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A. A. Simon-Miller (NASA's GSFC), N. J. Chanover (New Mexico State University), J. J. Hillman (University of Maryland), T. Temma (New Mexico State University), D. M. Kuehn (Pittsburg State University), D. A. Glenar (NASA's GSFC)
Data of Jupiter were obtained with the NASA GSFC Acousto-optic Imaging Spectrometer (AImS) in November 2000 at Apache Point Observatory and in February 2002 at the Air Force Research Laboratory's 3.67-meter AEOS telescope. The tunable nature of AImS allows the generation of image cubes of Jupiter over the range from 500 to 1050 nm. One of the primary goals of this data set is to determine the spatial distribution and nature of the coloring agents in Jupiter's atmosphere. Using principal components analysis, the spectra can be broken into orthogonal components mapped over the visible disk of the planet. This method is limited by its orthogonal nature, though, and the use of rotated components to remove this constraint requires some a priori knowledge of the spectral constituents. Another technique, self-organizing mapping, sorts each pixel's spectrum and arranges them according to those most similar to it. This technique is particularly sensitive to end-members of the spectral distribution which can reveal new spectral characteristics. We present here preliminary results of our spectral analyses.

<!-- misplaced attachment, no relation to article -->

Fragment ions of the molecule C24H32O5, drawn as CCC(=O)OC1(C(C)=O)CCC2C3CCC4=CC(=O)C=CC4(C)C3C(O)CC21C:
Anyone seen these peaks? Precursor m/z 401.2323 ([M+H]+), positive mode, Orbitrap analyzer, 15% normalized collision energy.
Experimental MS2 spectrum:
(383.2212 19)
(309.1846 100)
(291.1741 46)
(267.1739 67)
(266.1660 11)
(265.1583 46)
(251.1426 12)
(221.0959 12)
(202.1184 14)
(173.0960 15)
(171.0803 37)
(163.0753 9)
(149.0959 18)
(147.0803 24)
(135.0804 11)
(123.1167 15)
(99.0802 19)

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Bulletin of the American Astronomical Society, 34, #3< br> © 2002. The American Astronomical Soceity.